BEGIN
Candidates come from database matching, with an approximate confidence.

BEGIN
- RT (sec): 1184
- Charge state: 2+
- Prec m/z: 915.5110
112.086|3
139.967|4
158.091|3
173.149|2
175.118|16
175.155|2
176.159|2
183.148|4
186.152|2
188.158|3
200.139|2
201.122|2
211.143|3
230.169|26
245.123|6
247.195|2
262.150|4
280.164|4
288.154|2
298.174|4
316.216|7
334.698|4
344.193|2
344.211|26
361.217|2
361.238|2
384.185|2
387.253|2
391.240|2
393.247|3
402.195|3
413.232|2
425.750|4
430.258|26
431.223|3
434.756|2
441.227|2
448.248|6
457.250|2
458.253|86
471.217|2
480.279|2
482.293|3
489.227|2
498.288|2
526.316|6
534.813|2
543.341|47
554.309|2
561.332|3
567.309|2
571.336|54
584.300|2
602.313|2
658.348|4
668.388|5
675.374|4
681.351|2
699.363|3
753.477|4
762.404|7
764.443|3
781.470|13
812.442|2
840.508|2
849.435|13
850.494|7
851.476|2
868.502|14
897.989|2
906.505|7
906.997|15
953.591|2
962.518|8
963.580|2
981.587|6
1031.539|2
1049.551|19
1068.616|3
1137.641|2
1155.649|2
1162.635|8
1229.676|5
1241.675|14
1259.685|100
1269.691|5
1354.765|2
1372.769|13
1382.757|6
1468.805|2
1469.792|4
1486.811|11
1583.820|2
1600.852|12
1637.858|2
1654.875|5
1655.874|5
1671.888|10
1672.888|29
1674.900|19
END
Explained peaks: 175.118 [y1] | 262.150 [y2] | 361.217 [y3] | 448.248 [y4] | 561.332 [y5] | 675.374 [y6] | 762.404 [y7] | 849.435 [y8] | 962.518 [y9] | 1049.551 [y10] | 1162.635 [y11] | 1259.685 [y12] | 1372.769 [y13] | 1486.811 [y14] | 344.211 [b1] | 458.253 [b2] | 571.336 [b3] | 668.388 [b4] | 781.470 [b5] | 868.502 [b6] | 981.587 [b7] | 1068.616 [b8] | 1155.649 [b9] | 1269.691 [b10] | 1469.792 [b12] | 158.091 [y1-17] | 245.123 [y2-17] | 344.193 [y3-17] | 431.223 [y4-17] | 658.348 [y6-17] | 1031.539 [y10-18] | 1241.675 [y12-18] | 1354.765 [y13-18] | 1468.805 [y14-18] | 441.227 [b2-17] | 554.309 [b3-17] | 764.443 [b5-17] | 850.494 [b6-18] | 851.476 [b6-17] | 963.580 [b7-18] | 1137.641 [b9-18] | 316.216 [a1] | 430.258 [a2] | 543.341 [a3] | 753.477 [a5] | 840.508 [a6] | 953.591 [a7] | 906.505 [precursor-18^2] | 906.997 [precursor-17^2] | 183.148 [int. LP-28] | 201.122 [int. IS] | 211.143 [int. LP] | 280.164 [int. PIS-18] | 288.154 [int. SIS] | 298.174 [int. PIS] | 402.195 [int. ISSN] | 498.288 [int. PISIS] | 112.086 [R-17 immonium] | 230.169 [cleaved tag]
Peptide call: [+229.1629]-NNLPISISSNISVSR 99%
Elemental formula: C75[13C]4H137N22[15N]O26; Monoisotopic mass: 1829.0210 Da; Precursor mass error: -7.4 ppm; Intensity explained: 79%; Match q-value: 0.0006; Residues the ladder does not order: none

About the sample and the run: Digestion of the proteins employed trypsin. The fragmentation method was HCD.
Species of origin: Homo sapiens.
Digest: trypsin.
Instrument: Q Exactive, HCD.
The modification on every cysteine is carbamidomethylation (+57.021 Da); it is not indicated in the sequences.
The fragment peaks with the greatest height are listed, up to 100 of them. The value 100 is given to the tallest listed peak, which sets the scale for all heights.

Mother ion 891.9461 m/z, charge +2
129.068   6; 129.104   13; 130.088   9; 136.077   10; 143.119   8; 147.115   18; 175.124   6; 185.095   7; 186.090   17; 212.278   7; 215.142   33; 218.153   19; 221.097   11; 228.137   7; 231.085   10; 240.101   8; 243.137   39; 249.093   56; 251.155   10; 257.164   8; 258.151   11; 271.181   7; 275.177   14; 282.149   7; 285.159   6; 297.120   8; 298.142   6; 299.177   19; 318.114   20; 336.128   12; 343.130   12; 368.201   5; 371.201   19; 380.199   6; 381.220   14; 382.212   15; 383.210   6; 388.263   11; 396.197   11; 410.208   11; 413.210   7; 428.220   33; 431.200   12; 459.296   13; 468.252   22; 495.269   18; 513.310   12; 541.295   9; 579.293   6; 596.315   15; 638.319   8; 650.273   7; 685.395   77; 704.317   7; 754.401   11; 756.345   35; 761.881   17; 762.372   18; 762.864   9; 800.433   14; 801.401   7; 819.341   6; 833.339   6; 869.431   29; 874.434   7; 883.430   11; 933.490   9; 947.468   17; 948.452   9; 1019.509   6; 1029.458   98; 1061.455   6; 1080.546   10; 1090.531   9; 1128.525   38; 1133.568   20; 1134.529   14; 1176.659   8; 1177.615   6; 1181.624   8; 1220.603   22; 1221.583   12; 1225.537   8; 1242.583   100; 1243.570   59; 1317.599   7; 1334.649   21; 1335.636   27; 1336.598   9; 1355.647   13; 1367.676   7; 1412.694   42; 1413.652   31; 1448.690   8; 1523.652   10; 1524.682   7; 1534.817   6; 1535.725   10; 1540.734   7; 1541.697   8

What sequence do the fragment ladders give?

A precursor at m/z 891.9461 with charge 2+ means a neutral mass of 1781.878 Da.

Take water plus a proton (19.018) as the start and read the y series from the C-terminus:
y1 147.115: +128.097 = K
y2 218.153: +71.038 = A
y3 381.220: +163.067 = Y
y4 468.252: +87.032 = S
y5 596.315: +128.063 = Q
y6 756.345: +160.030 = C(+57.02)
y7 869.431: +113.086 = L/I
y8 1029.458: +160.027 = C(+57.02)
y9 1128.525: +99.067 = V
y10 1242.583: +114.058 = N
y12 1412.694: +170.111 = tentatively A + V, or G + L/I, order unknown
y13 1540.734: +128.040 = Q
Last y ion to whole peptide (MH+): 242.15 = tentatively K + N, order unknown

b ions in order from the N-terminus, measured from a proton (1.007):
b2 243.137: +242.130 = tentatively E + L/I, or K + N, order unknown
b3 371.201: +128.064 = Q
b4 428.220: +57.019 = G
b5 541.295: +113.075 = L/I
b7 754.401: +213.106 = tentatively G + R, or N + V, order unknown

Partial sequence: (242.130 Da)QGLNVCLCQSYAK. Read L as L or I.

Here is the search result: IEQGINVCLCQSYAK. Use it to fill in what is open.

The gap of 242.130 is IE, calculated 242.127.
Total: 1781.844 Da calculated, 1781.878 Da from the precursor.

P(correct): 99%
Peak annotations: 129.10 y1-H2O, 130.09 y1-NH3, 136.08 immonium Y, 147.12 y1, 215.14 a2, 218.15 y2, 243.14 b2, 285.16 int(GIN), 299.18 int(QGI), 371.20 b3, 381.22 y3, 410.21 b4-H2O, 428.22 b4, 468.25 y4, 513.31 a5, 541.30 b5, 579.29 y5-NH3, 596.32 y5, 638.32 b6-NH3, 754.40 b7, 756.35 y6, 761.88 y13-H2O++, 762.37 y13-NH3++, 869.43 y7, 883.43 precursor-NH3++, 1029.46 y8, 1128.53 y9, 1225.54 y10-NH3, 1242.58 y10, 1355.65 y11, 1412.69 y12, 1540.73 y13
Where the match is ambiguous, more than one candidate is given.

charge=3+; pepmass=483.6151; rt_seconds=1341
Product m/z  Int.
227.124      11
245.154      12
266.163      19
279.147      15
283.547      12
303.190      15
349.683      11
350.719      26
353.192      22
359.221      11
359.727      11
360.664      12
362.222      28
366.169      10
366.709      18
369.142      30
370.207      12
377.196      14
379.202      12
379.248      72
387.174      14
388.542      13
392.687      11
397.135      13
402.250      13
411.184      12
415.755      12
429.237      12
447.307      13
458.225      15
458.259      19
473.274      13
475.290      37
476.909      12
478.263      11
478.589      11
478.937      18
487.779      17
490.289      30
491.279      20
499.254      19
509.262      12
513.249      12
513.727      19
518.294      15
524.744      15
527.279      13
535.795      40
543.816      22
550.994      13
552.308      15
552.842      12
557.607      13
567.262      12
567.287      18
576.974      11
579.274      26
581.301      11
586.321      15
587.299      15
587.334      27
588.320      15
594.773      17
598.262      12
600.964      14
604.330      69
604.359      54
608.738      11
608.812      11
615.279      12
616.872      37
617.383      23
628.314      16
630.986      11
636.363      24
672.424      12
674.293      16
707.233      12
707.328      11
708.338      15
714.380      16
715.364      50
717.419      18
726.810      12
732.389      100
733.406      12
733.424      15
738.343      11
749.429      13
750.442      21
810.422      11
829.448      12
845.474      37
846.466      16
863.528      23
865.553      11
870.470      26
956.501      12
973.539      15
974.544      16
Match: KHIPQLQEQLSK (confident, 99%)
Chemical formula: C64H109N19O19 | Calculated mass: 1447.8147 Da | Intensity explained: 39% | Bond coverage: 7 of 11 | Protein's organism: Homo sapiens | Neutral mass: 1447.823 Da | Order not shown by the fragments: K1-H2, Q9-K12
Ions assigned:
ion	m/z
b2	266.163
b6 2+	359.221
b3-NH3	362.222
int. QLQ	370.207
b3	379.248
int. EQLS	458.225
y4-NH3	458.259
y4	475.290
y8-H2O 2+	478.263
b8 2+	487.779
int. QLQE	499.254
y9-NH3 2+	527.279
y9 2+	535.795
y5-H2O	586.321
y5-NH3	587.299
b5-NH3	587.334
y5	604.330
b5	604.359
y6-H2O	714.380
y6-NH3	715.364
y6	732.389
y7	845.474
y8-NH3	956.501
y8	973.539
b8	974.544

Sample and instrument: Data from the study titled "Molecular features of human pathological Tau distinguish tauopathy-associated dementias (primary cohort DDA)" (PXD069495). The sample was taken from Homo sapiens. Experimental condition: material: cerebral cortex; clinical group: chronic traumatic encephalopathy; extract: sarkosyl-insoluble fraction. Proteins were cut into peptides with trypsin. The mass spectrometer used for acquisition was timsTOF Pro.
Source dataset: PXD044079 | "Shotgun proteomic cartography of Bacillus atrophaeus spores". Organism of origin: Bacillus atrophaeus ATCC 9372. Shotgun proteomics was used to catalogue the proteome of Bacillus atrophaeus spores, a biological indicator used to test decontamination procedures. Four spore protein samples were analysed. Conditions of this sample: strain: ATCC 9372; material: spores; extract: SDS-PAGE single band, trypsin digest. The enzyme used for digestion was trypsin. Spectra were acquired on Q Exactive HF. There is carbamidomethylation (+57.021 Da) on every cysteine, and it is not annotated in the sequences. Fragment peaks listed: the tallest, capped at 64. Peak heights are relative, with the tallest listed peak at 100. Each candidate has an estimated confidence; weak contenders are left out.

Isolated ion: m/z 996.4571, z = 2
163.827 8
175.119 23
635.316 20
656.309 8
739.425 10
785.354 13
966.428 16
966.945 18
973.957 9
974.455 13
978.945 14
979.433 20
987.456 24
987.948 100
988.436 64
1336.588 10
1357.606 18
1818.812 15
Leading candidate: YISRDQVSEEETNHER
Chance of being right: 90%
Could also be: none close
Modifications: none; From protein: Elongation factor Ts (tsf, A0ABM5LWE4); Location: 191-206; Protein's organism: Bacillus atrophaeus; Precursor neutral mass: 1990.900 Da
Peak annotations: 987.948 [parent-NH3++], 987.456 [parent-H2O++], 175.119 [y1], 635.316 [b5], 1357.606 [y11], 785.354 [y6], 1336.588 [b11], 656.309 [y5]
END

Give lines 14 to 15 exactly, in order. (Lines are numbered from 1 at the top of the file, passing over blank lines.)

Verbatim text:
186.152|2
188.158|3